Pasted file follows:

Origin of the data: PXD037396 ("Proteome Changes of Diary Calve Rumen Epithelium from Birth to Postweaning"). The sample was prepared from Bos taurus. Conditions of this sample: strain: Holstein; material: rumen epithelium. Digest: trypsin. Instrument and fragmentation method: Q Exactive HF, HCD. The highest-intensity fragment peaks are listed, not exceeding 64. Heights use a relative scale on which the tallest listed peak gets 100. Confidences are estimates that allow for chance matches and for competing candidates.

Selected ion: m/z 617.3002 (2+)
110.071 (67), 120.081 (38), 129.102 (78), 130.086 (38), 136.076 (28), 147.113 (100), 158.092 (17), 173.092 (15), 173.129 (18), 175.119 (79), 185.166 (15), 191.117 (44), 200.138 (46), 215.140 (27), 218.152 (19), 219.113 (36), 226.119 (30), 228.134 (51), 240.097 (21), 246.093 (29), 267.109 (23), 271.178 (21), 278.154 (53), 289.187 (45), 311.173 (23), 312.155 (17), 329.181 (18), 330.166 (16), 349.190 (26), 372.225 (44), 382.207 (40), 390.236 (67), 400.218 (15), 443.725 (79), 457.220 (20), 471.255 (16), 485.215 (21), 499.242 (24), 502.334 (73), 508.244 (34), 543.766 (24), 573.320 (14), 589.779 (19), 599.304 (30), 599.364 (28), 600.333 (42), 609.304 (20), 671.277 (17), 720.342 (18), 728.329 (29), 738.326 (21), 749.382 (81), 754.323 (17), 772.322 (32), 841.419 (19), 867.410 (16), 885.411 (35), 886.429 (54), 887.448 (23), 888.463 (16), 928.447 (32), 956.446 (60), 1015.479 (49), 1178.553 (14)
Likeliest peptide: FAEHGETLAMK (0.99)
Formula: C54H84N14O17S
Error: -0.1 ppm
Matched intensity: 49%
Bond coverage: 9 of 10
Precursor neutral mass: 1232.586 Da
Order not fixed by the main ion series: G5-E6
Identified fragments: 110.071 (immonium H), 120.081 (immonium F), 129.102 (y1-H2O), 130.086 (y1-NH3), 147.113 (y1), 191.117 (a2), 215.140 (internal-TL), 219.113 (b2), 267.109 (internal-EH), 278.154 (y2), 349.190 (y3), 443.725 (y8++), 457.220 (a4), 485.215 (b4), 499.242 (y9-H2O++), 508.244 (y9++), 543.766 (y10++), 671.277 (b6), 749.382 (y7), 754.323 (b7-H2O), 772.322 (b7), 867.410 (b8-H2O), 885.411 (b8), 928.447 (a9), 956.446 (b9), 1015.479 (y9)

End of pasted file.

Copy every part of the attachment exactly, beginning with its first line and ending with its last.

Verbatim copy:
Origin of the data: PXD037396 ("Proteome Changes of Diary Calve Rumen Epithelium from Birth to Postweaning"). The sample was prepared from Bos taurus. Conditions of this sample: strain: Holstein; material: rumen epithelium. Digest: trypsin. Instrument and fragmentation method: Q Exactive HF, HCD. The highest-intensity fragment peaks are listed, not exceeding 64. Heights use a relative scale on which the tallest listed peak gets 100. Confidences are estimates that allow for chance matches and for competing candidates.

Selected ion: m/z 617.3002 (2+)
110.071 (67), 120.081 (38), 129.102 (78), 130.086 (38), 136.076 (28), 147.113 (100), 158.092 (17), 173.092 (15), 173.129 (18), 175.119 (79), 185.166 (15), 191.117 (44), 200.138 (46), 215.140 (27), 218.152 (19), 219.113 (36), 226.119 (30), 228.134 (51), 240.097 (21), 246.093 (29), 267.109 (23), 271.178 (21), 278.154 (53), 289.187 (45), 311.173 (23), 312.155 (17), 329.181 (18), 330.166 (16), 349.190 (26), 372.225 (44), 382.207 (40), 390.236 (67), 400.218 (15), 443.725 (79), 457.220 (20), 471.255 (16), 485.215 (21), 499.242 (24), 502.334 (73), 508.244 (34), 543.766 (24), 573.320 (14), 589.779 (19), 599.304 (30), 599.364 (28), 600.333 (42), 609.304 (20), 671.277 (17), 720.342 (18), 728.329 (29), 738.326 (21), 749.382 (81), 754.323 (17), 772.322 (32), 841.419 (19), 867.410 (16), 885.411 (35), 886.429 (54), 887.448 (23), 888.463 (16), 928.447 (32), 956.446 (60), 1015.479 (49), 1178.553 (14)
Likeliest peptide: FAEHGETLAMK (0.99)
Formula: C54H84N14O17S
Error: -0.1 ppm
Matched intensity: 49%
Bond coverage: 9 of 10
Precursor neutral mass: 1232.586 Da
Order not fixed by the main ion series: G5-E6
Identified fragments: 110.071 (immonium H), 120.081 (immonium F), 129.102 (y1-H2O), 130.086 (y1-NH3), 147.113 (y1), 191.117 (a2), 215.140 (internal-TL), 219.113 (b2), 267.109 (internal-EH), 278.154 (y2), 349.190 (y3), 443.725 (y8++), 457.220 (a4), 485.215 (b4), 499.242 (y9-H2O++), 508.244 (y9++), 543.766 (y10++), 671.277 (b6), 749.382 (y7), 754.323 (b7-H2O), 772.322 (b7), 867.410 (b8-H2O), 885.411 (b8), 928.447 (a9), 956.446 (b9), 1015.479 (y9)